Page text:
Author: Javier Olivares, Lead Programmer
A new feature was introduced in Update 0.13 - the reworked Matchmaking 2.0. While we do know it still has some issues to fix, I would like to address some of the topics related to its implementation in order to explain how some of its elements work.
Team splitting begins with a pool of 30 players provided by Matchmaker to form a match. Selection of those initial 30 players includes some filters to allow better balancing, such as pairing platoons with similar tanks.
Disregarding platoons and arty for the moment, team split begins by sorting the pool by Tier, Category, and Skill (win rate). Meaning all top tier tanks are at the top of the list, with MBTs at the top of the tier, then sorted within MBT by skill.
Teams are then divided up in an "ABBA" fashion, meaning we start at the top of the list and place each player in a team based on the conditions in this order (if a previous condition passes, no other condition is evaluated):
- If any team has 2 more of the category being placed, the other team gets the current player. We don't do 1 more because category balance would out-weigh tier balance
- If any team has fewer "tier points" (all tank tiers added up) they will get the current player
- If any team has fewer players they will get the current player
- All things equal, randomly choose a team
While rare, there is a sanity rebalance in case one team ended up with more players than the other. Players from the bottom of the overweight team are moved to the underweight team until the teams match. Lastly, we attempt to balance the average win rate of the two teams with the following algorithm:
- Calculate average win rate percentage of the two teams and attempt to balance if the difference is greater than or equal to 1 percentage point.
- With players sorted by win rate, start with the best player on the overweight team and the worst player on the underweight team.
- Swap the two players if they are the same tier and category and do not flip the imbalance, otherwise move inward on the sorted lists trying to find a swap.
- After a swap, repeat from a) or stop if there is no possible swap.
Artillery vehicles are dealt with by sorting them to the very top of the list in pass 1 and 2 so they are placed on teams first, balanced by tier and skill. Platoons are a complicated manner, but in summary are dealt with by first sorting and splitting the platoons against each other based on combined tier and skill. Platoon members are force placed on teams in step 2, but in sorted order so that balance isn't thrown off by placing all platoon members first. We feel there is more room to improve in properly pairing platoons with equal counterparts and are continuing to improve their balance.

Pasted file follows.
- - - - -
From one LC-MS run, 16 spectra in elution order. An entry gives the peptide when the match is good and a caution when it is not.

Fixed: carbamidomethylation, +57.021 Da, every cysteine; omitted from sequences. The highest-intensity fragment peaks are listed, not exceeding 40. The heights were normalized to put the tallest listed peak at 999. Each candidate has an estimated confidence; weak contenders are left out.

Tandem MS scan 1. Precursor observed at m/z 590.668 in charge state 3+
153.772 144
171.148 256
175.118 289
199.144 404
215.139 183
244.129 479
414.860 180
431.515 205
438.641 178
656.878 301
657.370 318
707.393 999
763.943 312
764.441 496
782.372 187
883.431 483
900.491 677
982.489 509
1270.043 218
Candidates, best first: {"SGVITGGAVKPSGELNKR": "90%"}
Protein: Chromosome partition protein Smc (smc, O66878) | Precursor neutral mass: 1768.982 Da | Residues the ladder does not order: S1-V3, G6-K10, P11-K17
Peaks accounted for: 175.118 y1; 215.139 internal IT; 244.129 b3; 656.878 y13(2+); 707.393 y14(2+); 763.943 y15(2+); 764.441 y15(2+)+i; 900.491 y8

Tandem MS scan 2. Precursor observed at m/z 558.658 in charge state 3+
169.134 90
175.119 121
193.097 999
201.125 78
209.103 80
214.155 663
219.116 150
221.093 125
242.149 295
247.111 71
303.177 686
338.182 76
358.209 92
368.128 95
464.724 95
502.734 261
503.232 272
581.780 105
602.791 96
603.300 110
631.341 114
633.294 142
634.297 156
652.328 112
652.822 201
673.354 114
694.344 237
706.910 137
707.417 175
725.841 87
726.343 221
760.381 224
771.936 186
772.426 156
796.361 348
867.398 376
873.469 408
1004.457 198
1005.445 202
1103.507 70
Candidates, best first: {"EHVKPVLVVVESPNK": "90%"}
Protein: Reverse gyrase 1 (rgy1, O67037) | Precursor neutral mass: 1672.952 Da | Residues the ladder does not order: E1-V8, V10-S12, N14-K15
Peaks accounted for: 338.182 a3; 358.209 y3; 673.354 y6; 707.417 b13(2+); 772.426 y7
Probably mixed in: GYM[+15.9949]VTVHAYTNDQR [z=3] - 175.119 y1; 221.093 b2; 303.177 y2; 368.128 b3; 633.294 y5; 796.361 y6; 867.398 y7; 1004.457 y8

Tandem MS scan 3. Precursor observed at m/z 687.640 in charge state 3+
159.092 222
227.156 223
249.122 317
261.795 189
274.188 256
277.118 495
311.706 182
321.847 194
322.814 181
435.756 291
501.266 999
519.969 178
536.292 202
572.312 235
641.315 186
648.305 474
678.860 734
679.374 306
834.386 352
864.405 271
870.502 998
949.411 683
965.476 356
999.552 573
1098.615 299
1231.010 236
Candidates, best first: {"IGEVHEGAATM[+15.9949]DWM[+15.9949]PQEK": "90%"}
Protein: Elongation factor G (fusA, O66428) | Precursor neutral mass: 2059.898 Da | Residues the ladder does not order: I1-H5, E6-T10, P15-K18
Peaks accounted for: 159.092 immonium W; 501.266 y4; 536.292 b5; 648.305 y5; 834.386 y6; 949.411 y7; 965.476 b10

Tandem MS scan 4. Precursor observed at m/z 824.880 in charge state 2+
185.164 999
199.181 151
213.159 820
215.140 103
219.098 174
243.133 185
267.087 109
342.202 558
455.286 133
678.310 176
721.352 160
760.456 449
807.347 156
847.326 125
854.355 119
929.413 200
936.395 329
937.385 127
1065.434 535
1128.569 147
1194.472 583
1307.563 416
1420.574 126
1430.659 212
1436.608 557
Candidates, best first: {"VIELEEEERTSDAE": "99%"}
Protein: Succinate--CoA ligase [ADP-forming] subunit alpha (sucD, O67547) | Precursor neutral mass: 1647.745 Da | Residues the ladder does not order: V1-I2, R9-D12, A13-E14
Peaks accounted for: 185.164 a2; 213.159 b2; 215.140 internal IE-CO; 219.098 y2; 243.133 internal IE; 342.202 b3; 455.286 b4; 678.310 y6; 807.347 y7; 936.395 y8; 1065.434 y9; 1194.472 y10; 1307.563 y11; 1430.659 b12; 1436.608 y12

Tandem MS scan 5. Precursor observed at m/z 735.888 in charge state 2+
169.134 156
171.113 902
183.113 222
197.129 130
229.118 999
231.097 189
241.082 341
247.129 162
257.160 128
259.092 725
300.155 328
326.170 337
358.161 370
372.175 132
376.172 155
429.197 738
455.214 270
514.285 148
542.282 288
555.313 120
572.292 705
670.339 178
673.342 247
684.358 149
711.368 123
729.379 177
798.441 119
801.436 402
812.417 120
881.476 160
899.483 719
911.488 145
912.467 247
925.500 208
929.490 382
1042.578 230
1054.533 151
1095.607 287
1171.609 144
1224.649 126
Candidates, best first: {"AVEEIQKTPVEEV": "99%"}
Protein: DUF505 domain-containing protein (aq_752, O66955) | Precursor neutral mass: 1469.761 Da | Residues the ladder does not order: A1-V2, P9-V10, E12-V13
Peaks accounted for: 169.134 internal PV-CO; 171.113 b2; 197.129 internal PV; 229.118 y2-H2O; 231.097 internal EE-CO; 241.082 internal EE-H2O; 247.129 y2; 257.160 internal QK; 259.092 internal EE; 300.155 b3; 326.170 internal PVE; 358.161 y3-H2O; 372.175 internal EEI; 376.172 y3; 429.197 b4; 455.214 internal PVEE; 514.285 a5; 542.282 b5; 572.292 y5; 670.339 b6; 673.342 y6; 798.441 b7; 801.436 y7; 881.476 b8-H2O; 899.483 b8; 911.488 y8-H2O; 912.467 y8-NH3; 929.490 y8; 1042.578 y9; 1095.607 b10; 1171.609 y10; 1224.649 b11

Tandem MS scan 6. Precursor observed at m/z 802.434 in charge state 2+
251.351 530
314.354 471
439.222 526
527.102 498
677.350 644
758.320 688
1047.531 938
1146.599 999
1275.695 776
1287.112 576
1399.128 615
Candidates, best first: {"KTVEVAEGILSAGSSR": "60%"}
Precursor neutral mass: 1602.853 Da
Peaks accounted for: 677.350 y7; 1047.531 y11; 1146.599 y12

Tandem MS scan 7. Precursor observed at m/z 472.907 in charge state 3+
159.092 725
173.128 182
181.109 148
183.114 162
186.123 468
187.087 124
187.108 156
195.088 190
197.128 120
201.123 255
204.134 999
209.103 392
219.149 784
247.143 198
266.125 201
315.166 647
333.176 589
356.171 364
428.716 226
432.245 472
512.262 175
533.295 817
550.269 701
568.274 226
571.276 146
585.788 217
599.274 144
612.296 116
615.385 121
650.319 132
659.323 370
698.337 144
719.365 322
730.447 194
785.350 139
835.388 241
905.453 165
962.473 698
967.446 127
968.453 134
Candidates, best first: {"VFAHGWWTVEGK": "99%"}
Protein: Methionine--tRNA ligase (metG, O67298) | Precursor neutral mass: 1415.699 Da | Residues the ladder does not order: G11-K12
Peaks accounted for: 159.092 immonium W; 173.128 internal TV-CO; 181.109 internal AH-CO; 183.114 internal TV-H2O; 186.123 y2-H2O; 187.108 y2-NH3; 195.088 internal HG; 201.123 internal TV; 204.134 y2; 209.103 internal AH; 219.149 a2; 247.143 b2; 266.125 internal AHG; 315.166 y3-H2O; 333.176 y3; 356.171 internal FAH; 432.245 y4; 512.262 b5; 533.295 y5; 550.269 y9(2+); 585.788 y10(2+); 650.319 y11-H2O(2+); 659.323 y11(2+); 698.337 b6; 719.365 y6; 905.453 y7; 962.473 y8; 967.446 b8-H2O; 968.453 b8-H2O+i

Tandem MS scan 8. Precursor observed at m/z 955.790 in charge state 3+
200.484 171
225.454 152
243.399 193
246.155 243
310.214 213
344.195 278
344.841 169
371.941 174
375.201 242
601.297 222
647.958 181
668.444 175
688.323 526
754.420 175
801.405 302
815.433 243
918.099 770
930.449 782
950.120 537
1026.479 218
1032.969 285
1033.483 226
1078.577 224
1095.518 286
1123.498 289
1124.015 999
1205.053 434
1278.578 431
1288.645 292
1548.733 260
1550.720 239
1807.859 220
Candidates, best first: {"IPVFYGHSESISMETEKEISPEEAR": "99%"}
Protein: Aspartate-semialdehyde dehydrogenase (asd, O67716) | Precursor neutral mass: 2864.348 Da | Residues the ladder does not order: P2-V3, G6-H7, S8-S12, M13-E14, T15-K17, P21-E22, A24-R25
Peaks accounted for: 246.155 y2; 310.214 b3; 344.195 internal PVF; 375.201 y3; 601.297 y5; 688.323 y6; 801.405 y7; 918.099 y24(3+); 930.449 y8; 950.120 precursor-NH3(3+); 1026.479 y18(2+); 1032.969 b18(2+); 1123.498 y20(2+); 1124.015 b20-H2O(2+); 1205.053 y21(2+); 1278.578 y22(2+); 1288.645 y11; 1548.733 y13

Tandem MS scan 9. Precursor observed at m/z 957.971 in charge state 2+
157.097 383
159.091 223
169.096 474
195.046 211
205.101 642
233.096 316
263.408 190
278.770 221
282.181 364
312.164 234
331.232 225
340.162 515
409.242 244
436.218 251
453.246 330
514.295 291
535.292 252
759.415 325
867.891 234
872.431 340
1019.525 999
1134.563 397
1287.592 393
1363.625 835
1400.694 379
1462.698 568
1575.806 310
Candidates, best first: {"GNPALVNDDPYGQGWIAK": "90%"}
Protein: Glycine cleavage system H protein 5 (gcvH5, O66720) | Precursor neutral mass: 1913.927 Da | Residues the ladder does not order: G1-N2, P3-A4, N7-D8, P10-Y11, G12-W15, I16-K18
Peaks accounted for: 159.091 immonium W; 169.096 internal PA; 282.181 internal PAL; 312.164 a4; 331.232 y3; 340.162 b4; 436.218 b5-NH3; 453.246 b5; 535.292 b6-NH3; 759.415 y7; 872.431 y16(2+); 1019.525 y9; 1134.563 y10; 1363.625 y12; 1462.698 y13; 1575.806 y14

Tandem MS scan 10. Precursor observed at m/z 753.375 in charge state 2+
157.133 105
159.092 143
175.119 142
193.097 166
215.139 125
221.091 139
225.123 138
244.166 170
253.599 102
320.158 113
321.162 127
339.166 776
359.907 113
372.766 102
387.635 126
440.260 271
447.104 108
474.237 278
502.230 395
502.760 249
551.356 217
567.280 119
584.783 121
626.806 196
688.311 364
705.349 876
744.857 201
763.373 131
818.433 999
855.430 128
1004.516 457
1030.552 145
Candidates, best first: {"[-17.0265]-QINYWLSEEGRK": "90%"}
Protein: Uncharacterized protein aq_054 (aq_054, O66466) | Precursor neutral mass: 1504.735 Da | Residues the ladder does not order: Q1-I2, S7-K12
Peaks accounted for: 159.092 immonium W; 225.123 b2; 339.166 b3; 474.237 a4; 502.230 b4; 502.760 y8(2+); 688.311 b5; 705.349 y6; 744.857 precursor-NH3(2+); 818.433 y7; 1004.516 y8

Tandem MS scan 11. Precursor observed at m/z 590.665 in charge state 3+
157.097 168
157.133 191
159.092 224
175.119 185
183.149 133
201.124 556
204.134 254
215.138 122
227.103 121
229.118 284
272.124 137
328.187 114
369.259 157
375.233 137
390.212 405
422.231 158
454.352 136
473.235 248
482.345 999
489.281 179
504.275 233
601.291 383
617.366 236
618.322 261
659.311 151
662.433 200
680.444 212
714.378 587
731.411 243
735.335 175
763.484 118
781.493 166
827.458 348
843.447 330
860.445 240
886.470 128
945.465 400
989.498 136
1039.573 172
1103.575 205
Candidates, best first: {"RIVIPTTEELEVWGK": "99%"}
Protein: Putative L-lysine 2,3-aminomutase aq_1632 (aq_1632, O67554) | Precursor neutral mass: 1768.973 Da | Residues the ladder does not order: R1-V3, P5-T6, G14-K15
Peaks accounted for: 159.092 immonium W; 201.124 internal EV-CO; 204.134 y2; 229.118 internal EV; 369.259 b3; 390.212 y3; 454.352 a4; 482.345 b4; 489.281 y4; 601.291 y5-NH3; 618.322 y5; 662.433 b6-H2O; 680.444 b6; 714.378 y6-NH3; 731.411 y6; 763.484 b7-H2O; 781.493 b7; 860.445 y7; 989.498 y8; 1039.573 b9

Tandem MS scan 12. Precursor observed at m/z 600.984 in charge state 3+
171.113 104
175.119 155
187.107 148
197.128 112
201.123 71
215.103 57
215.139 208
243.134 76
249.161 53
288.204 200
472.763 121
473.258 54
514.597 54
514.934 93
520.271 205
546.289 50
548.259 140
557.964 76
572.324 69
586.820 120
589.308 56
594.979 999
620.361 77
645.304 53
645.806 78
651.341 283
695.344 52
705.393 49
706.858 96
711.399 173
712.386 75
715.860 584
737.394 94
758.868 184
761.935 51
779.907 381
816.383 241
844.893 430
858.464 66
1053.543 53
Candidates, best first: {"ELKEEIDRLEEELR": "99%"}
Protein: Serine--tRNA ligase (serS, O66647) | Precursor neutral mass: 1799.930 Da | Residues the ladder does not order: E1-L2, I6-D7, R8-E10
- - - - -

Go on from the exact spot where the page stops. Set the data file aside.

Average Win Rate Smoothing
The reason we balance average win rate is due to statistics gathered on the difference win rate makes in the outcome of a match. We discovered that even a small advantage of 2 or 3 percentage points resulted in much higher probability of winning. The below chart is based on the result of over 30,000 matches before the smoothing algorithm was added.
Prior to implementing the win rate smoothing, only 40% of matches were within +/- 1 percentage point, 30% were +/- 2 percentage points, and 30% +/- 3 or more. After implementing the smoothing algorithm, over 99% of matches are now within +/- 1 percentage point (based on a sample of over 140,000 matches).
On the topic of the "landslide" issue in AW, we feel this is often the by-product of the game’s fast-paced nature and not the result of poor matchmaking. The following distribution shows the number of survivors remaining on the winning team over a sample of over 28,000 matches:
The meaning of this distribution is open to interpretation, but games typically have around 7-9 survivors while 10+ survivors (28% of matches) is actually a normal result of the game. This supports the "snowball effect" theory that once a team has a slight advantage -both in terms of numbers and available HP- they have more opportunities to quickly overwhelm the opposing team. Our observations of competitive matches with two teams of similarly skilled players also back this theory up. Landslide victories aren’t what we strive for and ideally we’d love for every match outcome to be a close game, but given the number of variables which play out in each match it can be a somewhat unrealistic expectation.
What we are doing though, is continuing to fine tune gameplay mechanics and map balance to promote closer match outcomes. Player theories suggesting this is the result of imbalanced matchmaking would have to suggest that MM is somehow consistently making unbalanced matches despite generally random distributions over a high sample of games and specific efforts to balance skill and team composition.
We hope that this post clarifies some of the questions and will see you on the battlefield!